Arsenal – The Gunners
Arsenal were founded by armament workers in 1886 in Woolwich, an area of south-east London then associated with the military. Hence the name Arsenal, the cannon on the badge and, for consistency’s sake, nickname.
Atlético – Los Colchoneros (The Mattress Makers)
In the post-civil war period in Spain, mattresses had a uniform design of red and white stripes, making this material cheap. Atlético promptly ditched their blue and white and in an instant became the mattress makers.
Barcelona – Barça, Blaugrana (Blue and Reds), Culés (Bottoms)
Barça is most common, Blaugrana most obvious but Culés most interesting. It is often applied to fans, and stems from a tale of supporters unable to find seats at the old Les Corts stadium. They would instead sit on the walls of the ground, unwittingly exposing their behinds to passers-by.
Bayern – Die Roten (The Reds)
Six years after being established in 1900, Bayern linked up with the Münchner Sport-Club in order to use their pitch and facilities. There was just one condition: they had to swap their black shorts for red. Bayern have been Die Roten ever since.
Benfica – Águias (Eagles)
From the eagle that tops Benfica’s badge since their formation in 1904, a symbol of independence, authority and nobility. The club currently has two bald eagles, Vitória (Victory) and Glória (Glory). Before home games one of them flies around the stadium before landing on the club crest.
Dortmund – Die Schwarz-Gelben (The Black and Yellows)
Dortmund once wore red, white and blue but switched in 1913 following serious lobbying from future club president August Busse. Yellow and black were the colours of Britannia, a side that had merged with Dortmund a few years earlier. For a while they were known as ‘The Lemons’.
Juventus – Vecchia Signora (Old Lady)
There is debate around the origins of this one, but most believe it comes from the Agnelli family who bought the club in the 1920s. They wanted to evoke a sophisticated style, ‘lo stile Juve’, so opted for the chic of an old noblewoman.
Leicester – The Foxes
Leicestershire is the birthplace of fox hunting (now mainly illegal in the UK) and the nickname was adopted in 1920. Players walk out onto the pitch beneath the motto ‘Foxes Never Quit’.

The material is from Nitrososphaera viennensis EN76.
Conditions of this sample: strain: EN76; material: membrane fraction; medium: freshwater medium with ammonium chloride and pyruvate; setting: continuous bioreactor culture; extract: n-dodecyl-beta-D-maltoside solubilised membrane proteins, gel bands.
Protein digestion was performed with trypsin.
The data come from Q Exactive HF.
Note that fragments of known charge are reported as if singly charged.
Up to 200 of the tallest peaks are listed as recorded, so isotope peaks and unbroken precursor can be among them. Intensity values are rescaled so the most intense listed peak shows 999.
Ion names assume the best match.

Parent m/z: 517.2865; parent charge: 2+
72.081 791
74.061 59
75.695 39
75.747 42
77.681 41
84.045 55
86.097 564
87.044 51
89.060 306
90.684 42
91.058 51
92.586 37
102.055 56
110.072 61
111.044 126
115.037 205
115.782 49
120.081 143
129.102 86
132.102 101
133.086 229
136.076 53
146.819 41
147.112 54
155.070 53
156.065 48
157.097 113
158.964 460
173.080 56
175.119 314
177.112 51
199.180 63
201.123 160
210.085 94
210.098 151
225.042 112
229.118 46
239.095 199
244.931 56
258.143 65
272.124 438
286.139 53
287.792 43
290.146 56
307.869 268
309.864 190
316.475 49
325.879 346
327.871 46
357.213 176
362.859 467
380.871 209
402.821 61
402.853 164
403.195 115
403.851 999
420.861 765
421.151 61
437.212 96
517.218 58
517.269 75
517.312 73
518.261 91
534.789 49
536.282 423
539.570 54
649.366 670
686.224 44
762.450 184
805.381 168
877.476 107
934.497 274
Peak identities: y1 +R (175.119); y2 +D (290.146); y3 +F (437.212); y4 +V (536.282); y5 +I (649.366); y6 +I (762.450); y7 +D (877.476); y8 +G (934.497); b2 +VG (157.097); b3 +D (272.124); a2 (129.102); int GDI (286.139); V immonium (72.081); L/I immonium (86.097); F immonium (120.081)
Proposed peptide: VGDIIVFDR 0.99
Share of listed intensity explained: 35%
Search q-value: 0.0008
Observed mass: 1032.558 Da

Leverkusen – Die Werkself (The Works Team)
Leverkusen started out as the company side of pharmaceutical giants Bayer, and were set up in 1904 following a petition signed by 170 workers.
Manchester City – Citizens, The Sky Blues
Citizens is an extension of City (club members are now called Cityzens); Sky Blues obviously owes to the colour of their home shirts.
Monaco – Les Rouges et Blancs (The Red and Whites)
It doesn’t suffer from overuse, but Red and Whites is taken from the club colours, which are themselves taken from the flag of the principality – which in turn borrows heavily from the heraldic colours of the ruling House of Grimaldi.
Napoli – Partenopei
From the old name of the city, Parthenope. In Greek mythology Parthenope was one of the Sirens who cast herself into the sea and drowned when her singing failed to entice Ulysses. The city was named in her honour as legend had it that her body washed up on the small island of Megaride.
Paris Saint-Germain – PSG
Editors eager to avoid repetition occasionally dub them Les Rouge-et-Bleu (The Red and Blue) or Les Parisiens (The Parisians) but French football loves a good acronym.
Porto – Dragões (Dragons)
The dragon has been a symbol of Porto since the 19th Century, representing fighting spirit and invincibility. Porto adopted it on their club crest in 1922 at the suggestion of former player Augusto Baptista Ferreira.
Real Madrid – Merengues
A Spanish radio commentator started it when he likened their white shirts to meringues. A writer for British newspaper The Times is credited for a less common moniker, Vikingos, after comparing Madrid’s 7-3 victory over Eintracht Frankfurt in the 1960 European Cup final in Glasgow to the Viking invasion of Europe.
Sevilla – Palanganas (Washbasins)
Another label of unsure provenance. One explanation is that the Estadio Ramón Sánchez Pizjúan resembles a washbasin. Another has it that washbasins in the early 20th century were white with a red lining, mimicking the club’s colours.